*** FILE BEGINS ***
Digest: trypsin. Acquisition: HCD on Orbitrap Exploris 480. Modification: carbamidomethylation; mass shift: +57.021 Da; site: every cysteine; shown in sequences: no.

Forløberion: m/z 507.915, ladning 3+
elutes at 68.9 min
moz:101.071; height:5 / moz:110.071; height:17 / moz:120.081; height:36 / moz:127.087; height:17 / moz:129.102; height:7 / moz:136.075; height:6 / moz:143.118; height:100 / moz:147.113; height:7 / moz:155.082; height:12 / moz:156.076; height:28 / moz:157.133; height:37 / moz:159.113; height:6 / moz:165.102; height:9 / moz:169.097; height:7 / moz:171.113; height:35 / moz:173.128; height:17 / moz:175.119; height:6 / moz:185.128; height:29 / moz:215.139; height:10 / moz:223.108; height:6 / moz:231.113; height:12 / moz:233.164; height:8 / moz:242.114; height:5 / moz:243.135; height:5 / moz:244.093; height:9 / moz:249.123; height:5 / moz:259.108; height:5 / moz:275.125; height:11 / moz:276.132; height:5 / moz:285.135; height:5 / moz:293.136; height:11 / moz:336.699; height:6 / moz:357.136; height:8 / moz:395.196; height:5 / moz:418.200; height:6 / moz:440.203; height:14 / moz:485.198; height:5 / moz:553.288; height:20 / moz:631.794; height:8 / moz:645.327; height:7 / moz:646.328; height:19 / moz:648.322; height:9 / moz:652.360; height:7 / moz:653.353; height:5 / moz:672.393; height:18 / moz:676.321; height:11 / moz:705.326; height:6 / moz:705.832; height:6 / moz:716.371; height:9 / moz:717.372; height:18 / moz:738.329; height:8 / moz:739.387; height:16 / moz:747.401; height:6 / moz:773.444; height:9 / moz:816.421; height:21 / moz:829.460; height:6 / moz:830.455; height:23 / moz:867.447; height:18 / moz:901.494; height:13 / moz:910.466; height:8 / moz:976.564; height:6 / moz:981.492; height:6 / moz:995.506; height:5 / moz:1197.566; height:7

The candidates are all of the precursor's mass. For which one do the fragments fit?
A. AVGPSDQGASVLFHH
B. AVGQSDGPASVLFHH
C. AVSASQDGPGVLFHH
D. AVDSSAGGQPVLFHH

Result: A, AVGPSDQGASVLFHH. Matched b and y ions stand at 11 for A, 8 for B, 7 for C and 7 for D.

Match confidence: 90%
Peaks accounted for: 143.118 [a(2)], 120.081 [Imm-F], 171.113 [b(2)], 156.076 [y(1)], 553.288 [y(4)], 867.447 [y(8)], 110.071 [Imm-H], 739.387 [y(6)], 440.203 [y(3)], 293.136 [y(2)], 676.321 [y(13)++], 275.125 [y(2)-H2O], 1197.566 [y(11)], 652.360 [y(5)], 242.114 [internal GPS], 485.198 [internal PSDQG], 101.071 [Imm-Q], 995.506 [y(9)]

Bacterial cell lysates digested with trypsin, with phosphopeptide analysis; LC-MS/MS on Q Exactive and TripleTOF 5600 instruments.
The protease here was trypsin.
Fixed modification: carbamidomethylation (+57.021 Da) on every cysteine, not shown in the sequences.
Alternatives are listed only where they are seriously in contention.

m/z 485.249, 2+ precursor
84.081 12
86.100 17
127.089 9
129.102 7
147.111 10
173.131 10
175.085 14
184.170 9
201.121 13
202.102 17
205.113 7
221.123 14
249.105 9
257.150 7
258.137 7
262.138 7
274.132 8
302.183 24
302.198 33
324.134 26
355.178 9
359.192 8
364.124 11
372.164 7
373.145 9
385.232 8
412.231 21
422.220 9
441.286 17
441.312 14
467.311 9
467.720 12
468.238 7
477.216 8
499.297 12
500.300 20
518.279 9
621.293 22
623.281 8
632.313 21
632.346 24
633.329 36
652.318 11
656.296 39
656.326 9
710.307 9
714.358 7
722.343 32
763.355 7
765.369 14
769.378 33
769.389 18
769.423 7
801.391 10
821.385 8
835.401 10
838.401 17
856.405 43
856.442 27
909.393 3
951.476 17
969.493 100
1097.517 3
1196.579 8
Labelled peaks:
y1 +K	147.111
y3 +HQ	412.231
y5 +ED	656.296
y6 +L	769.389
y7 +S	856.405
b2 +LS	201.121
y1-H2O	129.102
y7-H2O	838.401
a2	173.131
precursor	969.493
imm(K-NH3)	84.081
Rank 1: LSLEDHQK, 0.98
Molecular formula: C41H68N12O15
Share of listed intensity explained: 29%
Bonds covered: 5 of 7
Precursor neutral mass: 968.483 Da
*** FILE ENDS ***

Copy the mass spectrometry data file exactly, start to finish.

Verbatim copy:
Digest: trypsin. Acquisition: HCD on Orbitrap Exploris 480. Modification: carbamidomethylation; mass shift: +57.021 Da; site: every cysteine; shown in sequences: no.

Forløberion: m/z 507.915, ladning 3+
elutes at 68.9 min
moz:101.071; height:5 / moz:110.071; height:17 / moz:120.081; height:36 / moz:127.087; height:17 / moz:129.102; height:7 / moz:136.075; height:6 / moz:143.118; height:100 / moz:147.113; height:7 / moz:155.082; height:12 / moz:156.076; height:28 / moz:157.133; height:37 / moz:159.113; height:6 / moz:165.102; height:9 / moz:169.097; height:7 / moz:171.113; height:35 / moz:173.128; height:17 / moz:175.119; height:6 / moz:185.128; height:29 / moz:215.139; height:10 / moz:223.108; height:6 / moz:231.113; height:12 / moz:233.164; height:8 / moz:242.114; height:5 / moz:243.135; height:5 / moz:244.093; height:9 / moz:249.123; height:5 / moz:259.108; height:5 / moz:275.125; height:11 / moz:276.132; height:5 / moz:285.135; height:5 / moz:293.136; height:11 / moz:336.699; height:6 / moz:357.136; height:8 / moz:395.196; height:5 / moz:418.200; height:6 / moz:440.203; height:14 / moz:485.198; height:5 / moz:553.288; height:20 / moz:631.794; height:8 / moz:645.327; height:7 / moz:646.328; height:19 / moz:648.322; height:9 / moz:652.360; height:7 / moz:653.353; height:5 / moz:672.393; height:18 / moz:676.321; height:11 / moz:705.326; height:6 / moz:705.832; height:6 / moz:716.371; height:9 / moz:717.372; height:18 / moz:738.329; height:8 / moz:739.387; height:16 / moz:747.401; height:6 / moz:773.444; height:9 / moz:816.421; height:21 / moz:829.460; height:6 / moz:830.455; height:23 / moz:867.447; height:18 / moz:901.494; height:13 / moz:910.466; height:8 / moz:976.564; height:6 / moz:981.492; height:6 / moz:995.506; height:5 / moz:1197.566; height:7

The candidates are all of the precursor's mass. For which one do the fragments fit?
A. AVGPSDQGASVLFHH
B. AVGQSDGPASVLFHH
C. AVSASQDGPGVLFHH
D. AVDSSAGGQPVLFHH

Result: A, AVGPSDQGASVLFHH. Matched b and y ions stand at 11 for A, 8 for B, 7 for C and 7 for D.

Match confidence: 90%
Peaks accounted for: 143.118 [a(2)], 120.081 [Imm-F], 171.113 [b(2)], 156.076 [y(1)], 553.288 [y(4)], 867.447 [y(8)], 110.071 [Imm-H], 739.387 [y(6)], 440.203 [y(3)], 293.136 [y(2)], 676.321 [y(13)++], 275.125 [y(2)-H2O], 1197.566 [y(11)], 652.360 [y(5)], 242.114 [internal GPS], 485.198 [internal PSDQG], 101.071 [Imm-Q], 995.506 [y(9)]

Bacterial cell lysates digested with trypsin, with phosphopeptide analysis; LC-MS/MS on Q Exactive and TripleTOF 5600 instruments.
The protease here was trypsin.
Fixed modification: carbamidomethylation (+57.021 Da) on every cysteine, not shown in the sequences.
Alternatives are listed only where they are seriously in contention.

m/z 485.249, 2+ precursor
84.081 12
86.100 17
127.089 9
129.102 7
147.111 10
173.131 10
175.085 14
184.170 9
201.121 13
202.102 17
205.113 7
221.123 14
249.105 9
257.150 7
258.137 7
262.138 7
274.132 8
302.183 24
302.198 33
324.134 26
355.178 9
359.192 8
364.124 11
372.164 7
373.145 9
385.232 8
412.231 21
422.220 9
441.286 17
441.312 14
467.311 9
467.720 12
468.238 7
477.216 8
499.297 12
500.300 20
518.279 9
621.293 22
623.281 8
632.313 21
632.346 24
633.329 36
652.318 11
656.296 39
656.326 9
710.307 9
714.358 7
722.343 32
763.355 7
765.369 14
769.378 33
769.389 18
769.423 7
801.391 10
821.385 8
835.401 10
838.401 17
856.405 43
856.442 27
909.393 3
951.476 17
969.493 100
1097.517 3
1196.579 8
Labelled peaks:
y1 +K	147.111
y3 +HQ	412.231
y5 +ED	656.296
y6 +L	769.389
y7 +S	856.405
b2 +LS	201.121
y1-H2O	129.102
y7-H2O	838.401
a2	173.131
precursor	969.493
imm(K-NH3)	84.081
Rank 1: LSLEDHQK, 0.98
Molecular formula: C41H68N12O15
Share of listed intensity explained: 29%
Bonds covered: 5 of 7
Precursor neutral mass: 968.483 Da